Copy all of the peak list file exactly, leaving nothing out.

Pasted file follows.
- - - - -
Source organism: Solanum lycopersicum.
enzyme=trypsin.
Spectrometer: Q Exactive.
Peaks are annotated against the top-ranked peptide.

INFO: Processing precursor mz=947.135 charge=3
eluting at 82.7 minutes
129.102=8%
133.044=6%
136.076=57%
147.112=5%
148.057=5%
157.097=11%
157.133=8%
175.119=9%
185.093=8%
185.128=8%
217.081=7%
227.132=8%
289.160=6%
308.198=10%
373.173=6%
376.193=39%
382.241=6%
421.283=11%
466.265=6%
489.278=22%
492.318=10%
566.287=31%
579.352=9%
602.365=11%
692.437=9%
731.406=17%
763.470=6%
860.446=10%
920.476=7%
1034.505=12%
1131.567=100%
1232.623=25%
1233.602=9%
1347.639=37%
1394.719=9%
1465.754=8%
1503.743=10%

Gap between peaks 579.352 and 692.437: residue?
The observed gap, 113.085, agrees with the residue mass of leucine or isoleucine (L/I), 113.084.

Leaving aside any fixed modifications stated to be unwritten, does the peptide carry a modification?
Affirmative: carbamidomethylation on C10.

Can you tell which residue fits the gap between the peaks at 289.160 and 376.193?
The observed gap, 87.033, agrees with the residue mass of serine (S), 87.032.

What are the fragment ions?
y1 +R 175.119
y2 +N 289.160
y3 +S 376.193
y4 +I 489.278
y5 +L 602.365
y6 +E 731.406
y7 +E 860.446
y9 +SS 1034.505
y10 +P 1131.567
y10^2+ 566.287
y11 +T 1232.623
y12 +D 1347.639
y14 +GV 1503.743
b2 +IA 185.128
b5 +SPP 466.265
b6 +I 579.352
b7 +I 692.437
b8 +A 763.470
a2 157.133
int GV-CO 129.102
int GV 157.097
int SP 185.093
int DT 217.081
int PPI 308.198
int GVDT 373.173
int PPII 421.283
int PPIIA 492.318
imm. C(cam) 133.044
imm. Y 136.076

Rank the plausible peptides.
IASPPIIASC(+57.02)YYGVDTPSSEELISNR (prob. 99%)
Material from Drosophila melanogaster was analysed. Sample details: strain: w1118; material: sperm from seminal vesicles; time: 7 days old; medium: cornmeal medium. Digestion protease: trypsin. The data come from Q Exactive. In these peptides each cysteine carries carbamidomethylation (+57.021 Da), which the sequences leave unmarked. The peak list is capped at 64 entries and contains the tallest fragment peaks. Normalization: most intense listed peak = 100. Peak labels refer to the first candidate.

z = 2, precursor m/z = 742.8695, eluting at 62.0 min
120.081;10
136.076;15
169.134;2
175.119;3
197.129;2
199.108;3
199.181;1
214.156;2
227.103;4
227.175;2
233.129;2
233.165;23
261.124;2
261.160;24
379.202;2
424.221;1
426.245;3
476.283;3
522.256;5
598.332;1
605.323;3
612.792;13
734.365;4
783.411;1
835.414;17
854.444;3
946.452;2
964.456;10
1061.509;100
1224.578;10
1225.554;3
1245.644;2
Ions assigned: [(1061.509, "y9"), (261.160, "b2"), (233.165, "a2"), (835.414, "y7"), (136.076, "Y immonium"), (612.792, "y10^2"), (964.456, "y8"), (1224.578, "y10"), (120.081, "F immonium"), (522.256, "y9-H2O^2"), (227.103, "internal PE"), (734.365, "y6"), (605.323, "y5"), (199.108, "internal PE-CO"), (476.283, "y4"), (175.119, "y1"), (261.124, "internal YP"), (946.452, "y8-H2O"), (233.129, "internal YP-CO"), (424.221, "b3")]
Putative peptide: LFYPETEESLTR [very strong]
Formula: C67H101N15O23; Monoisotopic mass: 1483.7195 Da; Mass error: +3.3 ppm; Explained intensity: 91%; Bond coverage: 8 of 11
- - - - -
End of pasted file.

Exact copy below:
Source organism: Solanum lycopersicum.
enzyme=trypsin.
Spectrometer: Q Exactive.
Peaks are annotated against the top-ranked peptide.

INFO: Processing precursor mz=947.135 charge=3
eluting at 82.7 minutes
129.102=8%
133.044=6%
136.076=57%
147.112=5%
148.057=5%
157.097=11%
157.133=8%
175.119=9%
185.093=8%
185.128=8%
217.081=7%
227.132=8%
289.160=6%
308.198=10%
373.173=6%
376.193=39%
382.241=6%
421.283=11%
466.265=6%
489.278=22%
492.318=10%
566.287=31%
579.352=9%
602.365=11%
692.437=9%
731.406=17%
763.470=6%
860.446=10%
920.476=7%
1034.505=12%
1131.567=100%
1232.623=25%
1233.602=9%
1347.639=37%
1394.719=9%
1465.754=8%
1503.743=10%

Gap between peaks 579.352 and 692.437: residue?
The observed gap, 113.085, agrees with the residue mass of leucine or isoleucine (L/I), 113.084.

Leaving aside any fixed modifications stated to be unwritten, does the peptide carry a modification?
Affirmative: carbamidomethylation on C10.

Can you tell which residue fits the gap between the peaks at 289.160 and 376.193?
The observed gap, 87.033, agrees with the residue mass of serine (S), 87.032.

What are the fragment ions?
y1 +R 175.119
y2 +N 289.160
y3 +S 376.193
y4 +I 489.278
y5 +L 602.365
y6 +E 731.406
y7 +E 860.446
y9 +SS 1034.505
y10 +P 1131.567
y10^2+ 566.287
y11 +T 1232.623
y12 +D 1347.639
y14 +GV 1503.743
b2 +IA 185.128
b5 +SPP 466.265
b6 +I 579.352
b7 +I 692.437
b8 +A 763.470
a2 157.133
int GV-CO 129.102
int GV 157.097
int SP 185.093
int DT 217.081
int PPI 308.198
int GVDT 373.173
int PPII 421.283
int PPIIA 492.318
imm. C(cam) 133.044
imm. Y 136.076

Rank the plausible peptides.
IASPPIIASC(+57.02)YYGVDTPSSEELISNR (prob. 99%)
Material from Drosophila melanogaster was analysed. Sample details: strain: w1118; material: sperm from seminal vesicles; time: 7 days old; medium: cornmeal medium. Digestion protease: trypsin. The data come from Q Exactive. In these peptides each cysteine carries carbamidomethylation (+57.021 Da), which the sequences leave unmarked. The peak list is capped at 64 entries and contains the tallest fragment peaks. Normalization: most intense listed peak = 100. Peak labels refer to the first candidate.

z = 2, precursor m/z = 742.8695, eluting at 62.0 min
120.081;10
136.076;15
169.134;2
175.119;3
197.129;2
199.108;3
199.181;1
214.156;2
227.103;4
227.175;2
233.129;2
233.165;23
261.124;2
261.160;24
379.202;2
424.221;1
426.245;3
476.283;3
522.256;5
598.332;1
605.323;3
612.792;13
734.365;4
783.411;1
835.414;17
854.444;3
946.452;2
964.456;10
1061.509;100
1224.578;10
1225.554;3
1245.644;2
Ions assigned: [(1061.509, "y9"), (261.160, "b2"), (233.165, "a2"), (835.414, "y7"), (136.076, "Y immonium"), (612.792, "y10^2"), (964.456, "y8"), (1224.578, "y10"), (120.081, "F immonium"), (522.256, "y9-H2O^2"), (227.103, "internal PE"), (734.365, "y6"), (605.323, "y5"), (199.108, "internal PE-CO"), (476.283, "y4"), (175.119, "y1"), (261.124, "internal YP"), (946.452, "y8-H2O"), (233.129, "internal YP-CO"), (424.221, "b3")]
Putative peptide: LFYPETEESLTR [very strong]
Formula: C67H101N15O23; Monoisotopic mass: 1483.7195 Da; Mass error: +3.3 ppm; Explained intensity: 91%; Bond coverage: 8 of 11